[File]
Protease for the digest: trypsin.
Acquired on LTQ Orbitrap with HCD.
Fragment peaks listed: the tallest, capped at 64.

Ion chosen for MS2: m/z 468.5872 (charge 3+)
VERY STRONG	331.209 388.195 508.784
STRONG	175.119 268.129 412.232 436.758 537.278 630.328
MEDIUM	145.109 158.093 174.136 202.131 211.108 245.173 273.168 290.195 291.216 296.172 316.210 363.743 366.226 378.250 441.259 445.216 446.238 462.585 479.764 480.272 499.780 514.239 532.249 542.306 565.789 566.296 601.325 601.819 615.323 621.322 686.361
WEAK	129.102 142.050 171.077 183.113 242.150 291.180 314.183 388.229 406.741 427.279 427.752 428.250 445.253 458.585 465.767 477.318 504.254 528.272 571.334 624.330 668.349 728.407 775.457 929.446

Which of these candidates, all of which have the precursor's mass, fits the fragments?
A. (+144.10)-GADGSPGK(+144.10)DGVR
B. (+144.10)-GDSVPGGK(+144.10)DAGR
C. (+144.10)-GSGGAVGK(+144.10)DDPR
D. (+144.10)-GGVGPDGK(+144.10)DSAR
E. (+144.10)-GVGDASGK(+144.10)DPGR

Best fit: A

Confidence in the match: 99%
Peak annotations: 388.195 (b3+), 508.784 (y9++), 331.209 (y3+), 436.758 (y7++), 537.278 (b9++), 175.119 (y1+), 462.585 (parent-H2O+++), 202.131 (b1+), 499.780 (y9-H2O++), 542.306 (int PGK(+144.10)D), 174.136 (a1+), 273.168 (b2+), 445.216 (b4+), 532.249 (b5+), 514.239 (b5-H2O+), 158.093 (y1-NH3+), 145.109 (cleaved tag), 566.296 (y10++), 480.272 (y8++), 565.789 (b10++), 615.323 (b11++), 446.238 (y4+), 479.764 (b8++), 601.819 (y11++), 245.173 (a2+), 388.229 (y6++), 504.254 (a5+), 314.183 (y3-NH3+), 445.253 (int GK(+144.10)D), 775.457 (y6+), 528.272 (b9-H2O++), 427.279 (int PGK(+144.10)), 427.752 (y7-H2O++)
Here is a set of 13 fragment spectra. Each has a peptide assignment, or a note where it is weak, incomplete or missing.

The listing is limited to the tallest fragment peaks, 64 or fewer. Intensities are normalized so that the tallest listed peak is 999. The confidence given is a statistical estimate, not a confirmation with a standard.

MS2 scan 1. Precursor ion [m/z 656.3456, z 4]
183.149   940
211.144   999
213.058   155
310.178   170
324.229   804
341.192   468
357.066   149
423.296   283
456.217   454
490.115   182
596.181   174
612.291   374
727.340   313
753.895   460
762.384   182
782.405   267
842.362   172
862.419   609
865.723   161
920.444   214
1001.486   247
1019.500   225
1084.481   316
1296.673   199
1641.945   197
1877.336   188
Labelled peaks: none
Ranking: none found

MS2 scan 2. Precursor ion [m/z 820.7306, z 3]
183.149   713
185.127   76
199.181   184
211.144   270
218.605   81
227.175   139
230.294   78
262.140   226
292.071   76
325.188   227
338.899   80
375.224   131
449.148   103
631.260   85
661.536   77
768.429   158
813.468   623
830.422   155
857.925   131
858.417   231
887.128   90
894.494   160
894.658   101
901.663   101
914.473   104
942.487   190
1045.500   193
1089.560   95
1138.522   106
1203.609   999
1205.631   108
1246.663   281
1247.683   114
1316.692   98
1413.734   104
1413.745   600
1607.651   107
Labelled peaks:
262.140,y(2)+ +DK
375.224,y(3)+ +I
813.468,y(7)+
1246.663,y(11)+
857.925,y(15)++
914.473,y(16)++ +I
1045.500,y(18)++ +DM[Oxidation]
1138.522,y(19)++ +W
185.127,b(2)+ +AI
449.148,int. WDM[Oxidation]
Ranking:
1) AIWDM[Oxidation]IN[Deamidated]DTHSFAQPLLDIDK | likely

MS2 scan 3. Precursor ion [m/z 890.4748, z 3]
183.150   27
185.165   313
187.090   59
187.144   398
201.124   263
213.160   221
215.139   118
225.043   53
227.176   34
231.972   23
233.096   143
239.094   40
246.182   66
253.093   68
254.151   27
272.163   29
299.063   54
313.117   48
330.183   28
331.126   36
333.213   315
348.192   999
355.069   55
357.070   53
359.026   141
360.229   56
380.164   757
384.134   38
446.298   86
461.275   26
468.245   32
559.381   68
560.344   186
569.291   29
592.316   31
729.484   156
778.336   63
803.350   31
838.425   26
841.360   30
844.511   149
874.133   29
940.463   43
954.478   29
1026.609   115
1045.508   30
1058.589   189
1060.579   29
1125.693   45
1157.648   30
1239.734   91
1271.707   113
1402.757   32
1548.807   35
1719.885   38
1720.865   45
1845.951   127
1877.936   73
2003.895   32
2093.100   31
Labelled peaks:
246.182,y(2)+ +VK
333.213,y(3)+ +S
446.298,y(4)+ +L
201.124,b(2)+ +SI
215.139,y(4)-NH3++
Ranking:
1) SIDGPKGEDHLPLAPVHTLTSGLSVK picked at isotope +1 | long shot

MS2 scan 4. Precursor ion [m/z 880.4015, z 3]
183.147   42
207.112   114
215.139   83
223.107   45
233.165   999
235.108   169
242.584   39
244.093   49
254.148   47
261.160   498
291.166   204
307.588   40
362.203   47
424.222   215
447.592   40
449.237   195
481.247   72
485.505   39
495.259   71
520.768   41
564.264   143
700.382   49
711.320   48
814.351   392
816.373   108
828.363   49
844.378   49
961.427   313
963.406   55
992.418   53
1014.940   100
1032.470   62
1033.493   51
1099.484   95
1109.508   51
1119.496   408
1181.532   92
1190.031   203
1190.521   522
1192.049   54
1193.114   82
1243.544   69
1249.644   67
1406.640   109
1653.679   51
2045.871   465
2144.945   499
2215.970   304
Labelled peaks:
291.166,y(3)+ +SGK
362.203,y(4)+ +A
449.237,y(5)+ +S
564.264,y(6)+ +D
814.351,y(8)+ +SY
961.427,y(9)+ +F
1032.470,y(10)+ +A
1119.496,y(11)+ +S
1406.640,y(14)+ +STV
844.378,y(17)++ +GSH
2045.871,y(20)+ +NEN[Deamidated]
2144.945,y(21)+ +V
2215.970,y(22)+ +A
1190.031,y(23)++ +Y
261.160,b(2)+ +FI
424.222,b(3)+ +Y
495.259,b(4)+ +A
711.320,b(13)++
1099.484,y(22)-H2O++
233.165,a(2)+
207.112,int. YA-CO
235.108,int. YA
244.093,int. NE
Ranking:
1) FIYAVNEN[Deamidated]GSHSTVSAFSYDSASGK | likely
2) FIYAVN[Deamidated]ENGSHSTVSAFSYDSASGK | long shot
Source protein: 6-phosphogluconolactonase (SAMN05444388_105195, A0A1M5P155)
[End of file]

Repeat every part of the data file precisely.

Protease for the digest: trypsin.
Acquired on LTQ Orbitrap with HCD.
Fragment peaks listed: the tallest, capped at 64.

Ion chosen for MS2: m/z 468.5872 (charge 3+)
VERY STRONG	331.209 388.195 508.784
STRONG	175.119 268.129 412.232 436.758 537.278 630.328
MEDIUM	145.109 158.093 174.136 202.131 211.108 245.173 273.168 290.195 291.216 296.172 316.210 363.743 366.226 378.250 441.259 445.216 446.238 462.585 479.764 480.272 499.780 514.239 532.249 542.306 565.789 566.296 601.325 601.819 615.323 621.322 686.361
WEAK	129.102 142.050 171.077 183.113 242.150 291.180 314.183 388.229 406.741 427.279 427.752 428.250 445.253 458.585 465.767 477.318 504.254 528.272 571.334 624.330 668.349 728.407 775.457 929.446

Which of these candidates, all of which have the precursor's mass, fits the fragments?
A. (+144.10)-GADGSPGK(+144.10)DGVR
B. (+144.10)-GDSVPGGK(+144.10)DAGR
C. (+144.10)-GSGGAVGK(+144.10)DDPR
D. (+144.10)-GGVGPDGK(+144.10)DSAR
E. (+144.10)-GVGDASGK(+144.10)DPGR

Best fit: A

Confidence in the match: 99%
Peak annotations: 388.195 (b3+), 508.784 (y9++), 331.209 (y3+), 436.758 (y7++), 537.278 (b9++), 175.119 (y1+), 462.585 (parent-H2O+++), 202.131 (b1+), 499.780 (y9-H2O++), 542.306 (int PGK(+144.10)D), 174.136 (a1+), 273.168 (b2+), 445.216 (b4+), 532.249 (b5+), 514.239 (b5-H2O+), 158.093 (y1-NH3+), 145.109 (cleaved tag), 566.296 (y10++), 480.272 (y8++), 565.789 (b10++), 615.323 (b11++), 446.238 (y4+), 479.764 (b8++), 601.819 (y11++), 245.173 (a2+), 388.229 (y6++), 504.254 (a5+), 314.183 (y3-NH3+), 445.253 (int GK(+144.10)D), 775.457 (y6+), 528.272 (b9-H2O++), 427.279 (int PGK(+144.10)), 427.752 (y7-H2O++)
Here is a set of 13 fragment spectra. Each has a peptide assignment, or a note where it is weak, incomplete or missing.

The listing is limited to the tallest fragment peaks, 64 or fewer. Intensities are normalized so that the tallest listed peak is 999. The confidence given is a statistical estimate, not a confirmation with a standard.

MS2 scan 1. Precursor ion [m/z 656.3456, z 4]
183.149   940
211.144   999
213.058   155
310.178   170
324.229   804
341.192   468
357.066   149
423.296   283
456.217   454
490.115   182
596.181   174
612.291   374
727.340   313
753.895   460
762.384   182
782.405   267
842.362   172
862.419   609
865.723   161
920.444   214
1001.486   247
1019.500   225
1084.481   316
1296.673   199
1641.945   197
1877.336   188
Labelled peaks: none
Ranking: none found

MS2 scan 2. Precursor ion [m/z 820.7306, z 3]
183.149   713
185.127   76
199.181   184
211.144   270
218.605   81
227.175   139
230.294   78
262.140   226
292.071   76
325.188   227
338.899   80
375.224   131
449.148   103
631.260   85
661.536   77
768.429   158
813.468   623
830.422   155
857.925   131
858.417   231
887.128   90
894.494   160
894.658   101
901.663   101
914.473   104
942.487   190
1045.500   193
1089.560   95
1138.522   106
1203.609   999
1205.631   108
1246.663   281
1247.683   114
1316.692   98
1413.734   104
1413.745   600
1607.651   107
Labelled peaks:
262.140,y(2)+ +DK
375.224,y(3)+ +I
813.468,y(7)+
1246.663,y(11)+
857.925,y(15)++
914.473,y(16)++ +I
1045.500,y(18)++ +DM[Oxidation]
1138.522,y(19)++ +W
185.127,b(2)+ +AI
449.148,int. WDM[Oxidation]
Ranking:
1) AIWDM[Oxidation]IN[Deamidated]DTHSFAQPLLDIDK | likely

MS2 scan 3. Precursor ion [m/z 890.4748, z 3]
183.150   27
185.165   313
187.090   59
187.144   398
201.124   263
213.160   221
215.139   118
225.043   53
227.176   34
231.972   23
233.096   143
239.094   40
246.182   66
253.093   68
254.151   27
272.163   29
299.063   54
313.117   48
330.183   28
331.126   36
333.213   315
348.192   999
355.069   55
357.070   53
359.026   141
360.229   56
380.164   757
384.134   38
446.298   86
461.275   26
468.245   32
559.381   68
560.344   186
569.291   29
592.316   31
729.484   156
778.336   63
803.350   31
838.425   26
841.360   30
844.511   149
874.133   29
940.463   43
954.478   29
1026.609   115
1045.508   30
1058.589   189
1060.579   29
1125.693   45
1157.648   30
1239.734   91
1271.707   113
1402.757   32
1548.807   35
1719.885   38
1720.865   45
1845.951   127
1877.936   73
2003.895   32
2093.100   31
Labelled peaks:
246.182,y(2)+ +VK
333.213,y(3)+ +S
446.298,y(4)+ +L
201.124,b(2)+ +SI
215.139,y(4)-NH3++
Ranking:
1) SIDGPKGEDHLPLAPVHTLTSGLSVK picked at isotope +1 | long shot

MS2 scan 4. Precursor ion [m/z 880.4015, z 3]
183.147   42
207.112   114
215.139   83
223.107   45
233.165   999
235.108   169
242.584   39
244.093   49
254.148   47
261.160   498
291.166   204
307.588   40
362.203   47
424.222   215
447.592   40
449.237   195
481.247   72
485.505   39
495.259   71
520.768   41
564.264   143
700.382   49
711.320   48
814.351   392
816.373   108
828.363   49
844.378   49
961.427   313
963.406   55
992.418   53
1014.940   100
1032.470   62
1033.493   51
1099.484   95
1109.508   51
1119.496   408
1181.532   92
1190.031   203
1190.521   522
1192.049   54
1193.114   82
1243.544   69
1249.644   67
1406.640   109
1653.679   51
2045.871   465
2144.945   499
2215.970   304
Labelled peaks:
291.166,y(3)+ +SGK
362.203,y(4)+ +A
449.237,y(5)+ +S
564.264,y(6)+ +D
814.351,y(8)+ +SY
961.427,y(9)+ +F
1032.470,y(10)+ +A
1119.496,y(11)+ +S
1406.640,y(14)+ +STV
844.378,y(17)++ +GSH
2045.871,y(20)+ +NEN[Deamidated]
2144.945,y(21)+ +V
2215.970,y(22)+ +A
1190.031,y(23)++ +Y
261.160,b(2)+ +FI
424.222,b(3)+ +Y
495.259,b(4)+ +A
711.320,b(13)++
1099.484,y(22)-H2O++
233.165,a(2)+
207.112,int. YA-CO
235.108,int. YA
244.093,int. NE
Ranking:
1) FIYAVNEN[Deamidated]GSHSTVSAFSYDSASGK | likely
2) FIYAVN[Deamidated]ENGSHSTVSAFSYDSASGK | long shot
Source protein: 6-phosphogluconolactonase (SAMN05444388_105195, A0A1M5P155)